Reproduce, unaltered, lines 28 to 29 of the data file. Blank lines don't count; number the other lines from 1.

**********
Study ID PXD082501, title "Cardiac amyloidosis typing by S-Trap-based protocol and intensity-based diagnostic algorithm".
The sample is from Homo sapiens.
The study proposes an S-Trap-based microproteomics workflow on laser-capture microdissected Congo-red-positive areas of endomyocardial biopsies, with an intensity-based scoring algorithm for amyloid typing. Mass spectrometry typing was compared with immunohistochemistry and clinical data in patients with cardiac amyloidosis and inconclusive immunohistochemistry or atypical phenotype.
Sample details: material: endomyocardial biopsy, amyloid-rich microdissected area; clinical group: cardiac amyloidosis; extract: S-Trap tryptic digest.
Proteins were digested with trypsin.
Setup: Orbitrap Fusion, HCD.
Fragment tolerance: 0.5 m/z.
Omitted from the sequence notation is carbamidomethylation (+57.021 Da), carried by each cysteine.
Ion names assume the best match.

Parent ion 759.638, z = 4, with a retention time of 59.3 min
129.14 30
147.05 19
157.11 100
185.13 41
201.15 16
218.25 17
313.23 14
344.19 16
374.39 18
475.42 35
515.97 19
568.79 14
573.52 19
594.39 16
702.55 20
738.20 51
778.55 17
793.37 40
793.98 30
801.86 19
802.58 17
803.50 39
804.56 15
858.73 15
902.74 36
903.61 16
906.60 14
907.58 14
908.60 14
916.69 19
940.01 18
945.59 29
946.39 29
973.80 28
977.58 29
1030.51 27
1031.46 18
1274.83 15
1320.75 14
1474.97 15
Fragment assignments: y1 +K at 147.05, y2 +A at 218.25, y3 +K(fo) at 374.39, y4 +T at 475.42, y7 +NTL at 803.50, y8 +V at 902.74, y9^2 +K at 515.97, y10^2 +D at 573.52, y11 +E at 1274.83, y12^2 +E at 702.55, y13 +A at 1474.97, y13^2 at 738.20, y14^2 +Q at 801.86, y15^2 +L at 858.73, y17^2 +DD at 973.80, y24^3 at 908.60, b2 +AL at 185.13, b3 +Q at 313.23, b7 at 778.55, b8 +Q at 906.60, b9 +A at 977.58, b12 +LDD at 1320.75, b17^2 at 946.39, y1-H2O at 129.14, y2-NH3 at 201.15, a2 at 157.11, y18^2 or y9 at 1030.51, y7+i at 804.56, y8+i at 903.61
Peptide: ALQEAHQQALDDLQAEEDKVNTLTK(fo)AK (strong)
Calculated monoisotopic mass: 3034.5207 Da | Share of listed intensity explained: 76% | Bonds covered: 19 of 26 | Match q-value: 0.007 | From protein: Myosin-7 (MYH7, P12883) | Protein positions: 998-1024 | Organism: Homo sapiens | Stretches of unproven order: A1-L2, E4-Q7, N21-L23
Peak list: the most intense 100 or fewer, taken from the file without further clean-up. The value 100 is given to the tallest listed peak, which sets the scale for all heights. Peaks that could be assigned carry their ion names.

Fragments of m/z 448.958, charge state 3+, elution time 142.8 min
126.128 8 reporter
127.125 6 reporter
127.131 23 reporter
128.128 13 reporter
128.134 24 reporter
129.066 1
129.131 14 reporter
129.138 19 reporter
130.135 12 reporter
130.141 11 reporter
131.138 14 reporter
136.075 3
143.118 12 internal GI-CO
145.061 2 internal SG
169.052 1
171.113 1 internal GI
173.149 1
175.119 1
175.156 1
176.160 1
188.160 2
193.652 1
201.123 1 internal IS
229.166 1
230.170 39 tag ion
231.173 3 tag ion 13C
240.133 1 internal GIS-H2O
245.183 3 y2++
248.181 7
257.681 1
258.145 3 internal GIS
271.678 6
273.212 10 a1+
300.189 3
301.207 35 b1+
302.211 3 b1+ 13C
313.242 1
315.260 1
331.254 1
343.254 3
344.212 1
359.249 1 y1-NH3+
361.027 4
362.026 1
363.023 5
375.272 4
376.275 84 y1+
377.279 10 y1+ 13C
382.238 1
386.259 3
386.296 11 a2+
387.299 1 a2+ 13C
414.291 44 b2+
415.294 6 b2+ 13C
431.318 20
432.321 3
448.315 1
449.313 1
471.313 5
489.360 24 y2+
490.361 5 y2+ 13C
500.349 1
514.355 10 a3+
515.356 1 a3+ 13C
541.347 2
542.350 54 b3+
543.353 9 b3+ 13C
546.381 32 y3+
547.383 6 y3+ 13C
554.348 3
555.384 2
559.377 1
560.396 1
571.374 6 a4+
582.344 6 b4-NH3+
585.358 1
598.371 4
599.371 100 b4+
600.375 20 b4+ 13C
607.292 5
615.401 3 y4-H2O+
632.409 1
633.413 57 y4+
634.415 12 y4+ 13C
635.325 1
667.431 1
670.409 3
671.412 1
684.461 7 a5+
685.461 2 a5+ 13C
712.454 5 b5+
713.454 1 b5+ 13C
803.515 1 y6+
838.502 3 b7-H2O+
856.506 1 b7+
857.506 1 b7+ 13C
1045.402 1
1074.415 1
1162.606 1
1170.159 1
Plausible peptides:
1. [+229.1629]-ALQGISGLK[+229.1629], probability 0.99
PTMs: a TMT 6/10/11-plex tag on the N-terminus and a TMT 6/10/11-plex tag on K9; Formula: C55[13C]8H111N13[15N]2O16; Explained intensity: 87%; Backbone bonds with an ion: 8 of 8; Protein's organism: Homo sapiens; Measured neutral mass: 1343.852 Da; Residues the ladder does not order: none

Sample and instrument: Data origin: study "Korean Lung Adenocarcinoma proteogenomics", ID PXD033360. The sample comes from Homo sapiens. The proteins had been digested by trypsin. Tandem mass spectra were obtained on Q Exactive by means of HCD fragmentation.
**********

793.37 40
793.98 30